Let's give Jimmy Carter a break

Steven Stark

December 22, 1992|By Steven Stark

THE theme of the month appears to be that the president-elect is doing great, if only because he's already proved to be no Jimmy Carter.

"It isn't a Carter rerun," reads one trailer in the New York Times. "How not to be president -- Clinton hopes to learn from Carter's blunders," goes the headline of another recent Washington Post story. Mr. Carter made more than his share of mistakes, and it's to Bill Clinton's credit that he will try to avoid them. But it's important to remember just when and why the Carter administration went bad.

Despite the conventional D.C. wisdom, it wasn't because Jimmy Carter messed up his transition, failed to court the press, insulted too many members of Congress and ignored Washington insiders. In fact, it was quite the opposite.

I worked for Mr. Carter in the '76 campaign, so I remember those days well. No matter how much people trash the initial months of the Carter era now, they thought differently then. Mr. Carter was extraordinarily popular -- in large part for doing the very things he's being attacked for today. According to the Gallup Poll, his favorable-unfavorable rating in July 1977 was a very healthy 62 percent to 22 percent.

Boston Globe columnist Robert Healy began a piece that June by writing, "So House Speaker Thomas O'Neill has discovered that President Carter's popularity with the folks is so high that Congress had better not tangle with him."

In contrast to a certain governor from Arkansas, Mr. Carter didn't duck controversy and constantly challenged the status quo. He appointed a number of real "outsiders," such as Andy Young, Pat Derian and Sam Brown.

Blacks had a real voice in his administration. In his first months in office, he courted outrage by pardoning Vietnam draft resisters -- contrast that with the current waffling about gays in the military -- and he tried to take on a multitude of popular "special interests" to get his energy program passed. Yet evidently the people still liked him. The trouble came later, about the time he started compromising.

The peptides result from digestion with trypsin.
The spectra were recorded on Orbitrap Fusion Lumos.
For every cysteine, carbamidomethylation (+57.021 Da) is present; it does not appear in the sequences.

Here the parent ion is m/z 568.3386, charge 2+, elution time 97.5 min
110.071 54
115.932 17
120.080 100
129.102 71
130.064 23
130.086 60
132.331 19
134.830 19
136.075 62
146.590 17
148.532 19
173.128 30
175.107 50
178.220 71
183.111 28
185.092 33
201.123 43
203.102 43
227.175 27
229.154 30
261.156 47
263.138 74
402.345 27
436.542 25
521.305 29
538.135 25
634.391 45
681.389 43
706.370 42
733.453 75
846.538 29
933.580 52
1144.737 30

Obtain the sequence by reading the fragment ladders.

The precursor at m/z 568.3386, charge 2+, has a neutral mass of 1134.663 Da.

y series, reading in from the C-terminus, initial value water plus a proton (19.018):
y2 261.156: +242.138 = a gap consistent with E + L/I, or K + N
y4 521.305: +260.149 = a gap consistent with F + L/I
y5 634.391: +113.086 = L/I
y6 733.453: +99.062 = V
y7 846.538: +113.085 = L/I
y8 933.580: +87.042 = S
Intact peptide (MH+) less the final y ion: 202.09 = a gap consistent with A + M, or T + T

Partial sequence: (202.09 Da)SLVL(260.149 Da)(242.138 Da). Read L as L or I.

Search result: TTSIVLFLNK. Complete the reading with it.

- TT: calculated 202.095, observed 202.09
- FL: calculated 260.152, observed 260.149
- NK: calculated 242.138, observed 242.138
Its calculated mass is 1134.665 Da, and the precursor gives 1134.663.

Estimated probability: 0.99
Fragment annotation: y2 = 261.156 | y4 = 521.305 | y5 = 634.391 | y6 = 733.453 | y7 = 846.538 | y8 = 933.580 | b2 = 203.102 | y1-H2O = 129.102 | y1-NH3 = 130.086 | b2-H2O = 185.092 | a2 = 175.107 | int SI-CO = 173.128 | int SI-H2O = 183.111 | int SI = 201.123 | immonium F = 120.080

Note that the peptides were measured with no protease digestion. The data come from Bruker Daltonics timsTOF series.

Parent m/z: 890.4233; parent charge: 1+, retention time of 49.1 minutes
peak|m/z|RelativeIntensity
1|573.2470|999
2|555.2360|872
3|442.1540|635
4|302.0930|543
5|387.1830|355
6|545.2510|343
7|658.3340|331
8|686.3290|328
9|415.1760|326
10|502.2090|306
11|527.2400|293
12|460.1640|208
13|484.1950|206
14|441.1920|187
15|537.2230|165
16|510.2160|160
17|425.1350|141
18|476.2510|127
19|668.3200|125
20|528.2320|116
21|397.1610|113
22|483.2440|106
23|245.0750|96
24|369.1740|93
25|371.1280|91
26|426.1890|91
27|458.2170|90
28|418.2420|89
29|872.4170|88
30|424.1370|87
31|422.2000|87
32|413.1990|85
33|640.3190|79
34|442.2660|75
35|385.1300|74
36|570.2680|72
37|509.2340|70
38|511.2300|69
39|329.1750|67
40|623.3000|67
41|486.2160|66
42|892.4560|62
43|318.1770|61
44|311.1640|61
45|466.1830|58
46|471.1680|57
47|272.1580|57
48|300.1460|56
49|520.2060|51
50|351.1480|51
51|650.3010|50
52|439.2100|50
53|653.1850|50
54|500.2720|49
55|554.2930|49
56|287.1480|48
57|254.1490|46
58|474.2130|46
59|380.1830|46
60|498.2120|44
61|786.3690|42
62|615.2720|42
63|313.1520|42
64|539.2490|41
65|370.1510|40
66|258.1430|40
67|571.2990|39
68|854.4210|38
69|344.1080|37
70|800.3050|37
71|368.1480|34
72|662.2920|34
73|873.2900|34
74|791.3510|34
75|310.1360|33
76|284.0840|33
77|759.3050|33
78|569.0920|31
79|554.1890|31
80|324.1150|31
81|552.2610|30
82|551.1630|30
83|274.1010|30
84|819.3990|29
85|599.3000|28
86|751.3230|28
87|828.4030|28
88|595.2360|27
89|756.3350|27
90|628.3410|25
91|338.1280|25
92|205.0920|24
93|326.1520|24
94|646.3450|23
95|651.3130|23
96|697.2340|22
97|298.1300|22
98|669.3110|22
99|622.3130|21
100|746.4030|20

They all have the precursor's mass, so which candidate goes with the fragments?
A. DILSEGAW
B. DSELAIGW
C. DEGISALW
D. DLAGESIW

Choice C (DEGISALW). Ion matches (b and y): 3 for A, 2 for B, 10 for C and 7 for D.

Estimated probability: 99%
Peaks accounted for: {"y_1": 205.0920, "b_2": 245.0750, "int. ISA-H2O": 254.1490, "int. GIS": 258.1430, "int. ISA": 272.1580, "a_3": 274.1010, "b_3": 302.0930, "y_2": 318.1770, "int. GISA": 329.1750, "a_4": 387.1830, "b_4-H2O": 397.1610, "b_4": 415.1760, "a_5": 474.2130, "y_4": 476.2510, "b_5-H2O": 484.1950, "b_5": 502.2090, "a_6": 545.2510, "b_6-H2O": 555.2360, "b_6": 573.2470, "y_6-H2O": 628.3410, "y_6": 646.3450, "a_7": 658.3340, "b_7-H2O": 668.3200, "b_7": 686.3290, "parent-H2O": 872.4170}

To hear Washington insiders tell it, Mr. Carter also failed because he couldn't get along with "official Washington" and Capitol Hill. It's true that Mr. Carter didn't spend a lot of time talking with Jim Wright, Pamela Harriman and the partners of Arnold & Porter. But if he had trouble with many members of Congress or their social acquaintances, it may have had something to do with what he represented, not whether he returned their phone calls.

Who were these great leaders in Congress Mr. Carter should have courted more heavily? Well, shortly before his election, news reports suggested that more than a few congressmen had received questionable contributions or favors from a South Korean lobbyist. (According to historian Peter Carroll, because of "intelligence restraints" on evidence, only three were even reprimanded.)

The Abscam scandal broke during Mr. Carter's administration, too. Presidential initiatives to liberalize voter registration and reform the process fell on deaf ears. "The intractability of Congress severely diminished the political power of Jimmy Carter," wrote historian Carroll in his history of the '70s, "It Seemed Like Nothing Happened."

Put another way, the Carter folks and Lloyd Bentsen were probably not on exactly the same wavelength.

The ironic thing is that they would be today. Mr. Carter reduced the White House staff by a third, ordered cabinet officials to drive their own cars and even tried to require government regulations to be written so ordinary people could understand them.

Sure, he failed for a lot of reasons. Though he was terribly smart, he may have been the most politically inexperienced president in history. He tried too much too soon. He stuck by Bert Lance far too long -- undermining the whole tenor of a presidency that was supposed to reverse the corruption of the Nixon years. Add to that a sinking economy with spiraling inflation -- caused primarily by events from abroad -- and it was only a matter of time before the Carter presidency became synonymous with failure.

No one would argue that Jimmy Carter was one of the great ones. But he had the right idea, and he surely had the right enemies. That's the lesson of the Carter years Bill Clinton should really remember.

Steven Stark is a columnist for the Boston Globe.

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